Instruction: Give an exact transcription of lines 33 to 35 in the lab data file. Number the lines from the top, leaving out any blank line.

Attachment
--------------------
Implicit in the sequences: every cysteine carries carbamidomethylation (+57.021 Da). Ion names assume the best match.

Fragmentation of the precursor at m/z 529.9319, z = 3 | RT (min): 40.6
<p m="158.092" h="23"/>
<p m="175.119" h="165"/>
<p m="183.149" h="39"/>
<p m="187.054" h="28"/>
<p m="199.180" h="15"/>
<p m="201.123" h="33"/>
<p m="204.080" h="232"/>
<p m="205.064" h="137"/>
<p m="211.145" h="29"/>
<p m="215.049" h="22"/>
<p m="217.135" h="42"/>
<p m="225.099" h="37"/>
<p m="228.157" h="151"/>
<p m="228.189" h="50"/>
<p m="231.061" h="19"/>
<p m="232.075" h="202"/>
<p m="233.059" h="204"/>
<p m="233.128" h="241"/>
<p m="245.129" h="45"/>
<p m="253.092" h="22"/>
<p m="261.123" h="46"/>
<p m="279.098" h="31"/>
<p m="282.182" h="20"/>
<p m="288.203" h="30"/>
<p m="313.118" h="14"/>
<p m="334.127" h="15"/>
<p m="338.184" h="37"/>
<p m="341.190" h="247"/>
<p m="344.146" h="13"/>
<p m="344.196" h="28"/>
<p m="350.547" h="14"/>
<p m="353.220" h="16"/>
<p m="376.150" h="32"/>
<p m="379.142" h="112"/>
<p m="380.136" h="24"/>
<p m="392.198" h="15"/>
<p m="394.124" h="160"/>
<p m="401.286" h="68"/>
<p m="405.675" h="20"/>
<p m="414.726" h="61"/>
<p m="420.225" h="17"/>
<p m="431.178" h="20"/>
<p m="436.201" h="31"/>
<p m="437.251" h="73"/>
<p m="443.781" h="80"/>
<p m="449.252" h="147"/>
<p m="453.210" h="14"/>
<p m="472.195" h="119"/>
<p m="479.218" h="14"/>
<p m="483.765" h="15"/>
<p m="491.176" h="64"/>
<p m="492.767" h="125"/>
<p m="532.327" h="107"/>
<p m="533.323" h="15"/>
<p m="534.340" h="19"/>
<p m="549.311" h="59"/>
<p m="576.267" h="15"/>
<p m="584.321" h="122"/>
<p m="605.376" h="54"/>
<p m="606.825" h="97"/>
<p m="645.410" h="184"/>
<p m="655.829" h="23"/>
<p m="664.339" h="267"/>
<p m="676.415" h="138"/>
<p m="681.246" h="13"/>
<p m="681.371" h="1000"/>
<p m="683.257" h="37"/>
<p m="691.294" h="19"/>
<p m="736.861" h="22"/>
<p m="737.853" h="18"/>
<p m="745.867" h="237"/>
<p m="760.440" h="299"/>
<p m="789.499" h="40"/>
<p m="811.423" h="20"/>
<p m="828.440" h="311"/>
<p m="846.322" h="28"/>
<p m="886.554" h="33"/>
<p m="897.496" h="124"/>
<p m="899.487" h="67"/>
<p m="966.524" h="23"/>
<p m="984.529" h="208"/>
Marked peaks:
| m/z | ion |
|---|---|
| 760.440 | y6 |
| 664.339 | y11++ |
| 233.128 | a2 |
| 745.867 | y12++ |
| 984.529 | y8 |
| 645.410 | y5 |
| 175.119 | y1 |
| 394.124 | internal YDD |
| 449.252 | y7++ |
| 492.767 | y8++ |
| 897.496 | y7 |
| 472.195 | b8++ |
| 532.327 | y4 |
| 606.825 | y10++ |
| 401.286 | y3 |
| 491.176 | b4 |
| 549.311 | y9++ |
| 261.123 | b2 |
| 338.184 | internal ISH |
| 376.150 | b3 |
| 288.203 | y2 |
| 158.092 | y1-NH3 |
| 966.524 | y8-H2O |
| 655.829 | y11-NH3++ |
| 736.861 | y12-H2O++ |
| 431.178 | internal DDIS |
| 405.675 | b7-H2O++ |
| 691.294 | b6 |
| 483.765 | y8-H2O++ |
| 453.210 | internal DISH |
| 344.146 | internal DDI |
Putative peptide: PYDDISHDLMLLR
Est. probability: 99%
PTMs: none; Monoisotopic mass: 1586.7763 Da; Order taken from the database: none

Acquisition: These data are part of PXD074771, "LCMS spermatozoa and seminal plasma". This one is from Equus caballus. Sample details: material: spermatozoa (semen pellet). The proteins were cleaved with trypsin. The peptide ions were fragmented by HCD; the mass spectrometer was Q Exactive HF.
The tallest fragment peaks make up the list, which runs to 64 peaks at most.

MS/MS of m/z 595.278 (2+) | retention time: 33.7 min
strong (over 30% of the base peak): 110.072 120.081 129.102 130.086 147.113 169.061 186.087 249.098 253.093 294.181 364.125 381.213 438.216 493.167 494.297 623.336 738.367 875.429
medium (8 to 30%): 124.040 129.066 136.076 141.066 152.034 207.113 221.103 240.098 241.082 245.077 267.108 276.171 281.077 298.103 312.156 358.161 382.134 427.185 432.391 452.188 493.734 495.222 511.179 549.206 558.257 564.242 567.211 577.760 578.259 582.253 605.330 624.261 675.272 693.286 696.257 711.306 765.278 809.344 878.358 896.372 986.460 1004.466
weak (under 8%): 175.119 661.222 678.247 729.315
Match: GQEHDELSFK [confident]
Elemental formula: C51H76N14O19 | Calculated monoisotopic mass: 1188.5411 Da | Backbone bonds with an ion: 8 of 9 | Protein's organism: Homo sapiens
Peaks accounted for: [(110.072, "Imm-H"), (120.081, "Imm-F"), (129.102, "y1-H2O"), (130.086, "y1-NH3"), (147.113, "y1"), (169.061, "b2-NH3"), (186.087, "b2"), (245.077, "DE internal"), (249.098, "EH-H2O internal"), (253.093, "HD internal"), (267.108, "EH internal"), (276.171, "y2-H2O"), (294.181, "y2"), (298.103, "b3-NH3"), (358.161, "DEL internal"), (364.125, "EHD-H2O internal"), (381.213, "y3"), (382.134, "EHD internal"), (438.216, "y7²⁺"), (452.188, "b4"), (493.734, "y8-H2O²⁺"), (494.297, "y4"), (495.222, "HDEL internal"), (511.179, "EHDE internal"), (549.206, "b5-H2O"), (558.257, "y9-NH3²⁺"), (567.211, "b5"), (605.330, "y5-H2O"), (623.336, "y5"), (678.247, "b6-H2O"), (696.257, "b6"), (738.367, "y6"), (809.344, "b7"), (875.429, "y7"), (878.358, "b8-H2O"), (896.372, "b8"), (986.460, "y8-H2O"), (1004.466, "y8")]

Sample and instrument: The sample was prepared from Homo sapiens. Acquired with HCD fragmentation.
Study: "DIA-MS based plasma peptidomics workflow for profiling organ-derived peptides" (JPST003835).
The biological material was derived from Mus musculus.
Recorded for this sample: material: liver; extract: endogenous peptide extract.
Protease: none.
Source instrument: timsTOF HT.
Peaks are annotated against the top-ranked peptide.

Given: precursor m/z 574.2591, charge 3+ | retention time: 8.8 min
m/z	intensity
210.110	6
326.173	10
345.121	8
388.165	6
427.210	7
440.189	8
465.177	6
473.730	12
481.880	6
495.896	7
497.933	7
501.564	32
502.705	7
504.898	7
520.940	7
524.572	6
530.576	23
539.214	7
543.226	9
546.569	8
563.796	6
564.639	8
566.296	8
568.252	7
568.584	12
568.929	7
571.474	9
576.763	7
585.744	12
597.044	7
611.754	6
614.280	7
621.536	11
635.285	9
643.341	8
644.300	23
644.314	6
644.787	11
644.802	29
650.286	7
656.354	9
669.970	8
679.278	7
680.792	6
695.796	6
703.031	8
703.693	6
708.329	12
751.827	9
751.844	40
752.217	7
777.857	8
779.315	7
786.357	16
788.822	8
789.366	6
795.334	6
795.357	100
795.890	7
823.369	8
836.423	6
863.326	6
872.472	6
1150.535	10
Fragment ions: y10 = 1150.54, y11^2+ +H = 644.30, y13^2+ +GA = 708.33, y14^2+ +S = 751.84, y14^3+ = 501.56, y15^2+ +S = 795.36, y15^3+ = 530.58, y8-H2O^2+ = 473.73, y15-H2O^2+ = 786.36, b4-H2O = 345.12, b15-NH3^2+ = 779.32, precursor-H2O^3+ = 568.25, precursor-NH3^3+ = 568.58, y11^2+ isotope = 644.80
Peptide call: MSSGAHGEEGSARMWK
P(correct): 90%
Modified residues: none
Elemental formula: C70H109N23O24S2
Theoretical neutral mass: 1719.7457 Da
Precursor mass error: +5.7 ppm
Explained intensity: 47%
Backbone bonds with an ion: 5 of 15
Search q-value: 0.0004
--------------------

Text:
<p m="350.547" h="14"/>
<p m="353.220" h="16"/>
<p m="376.150" h="32"/>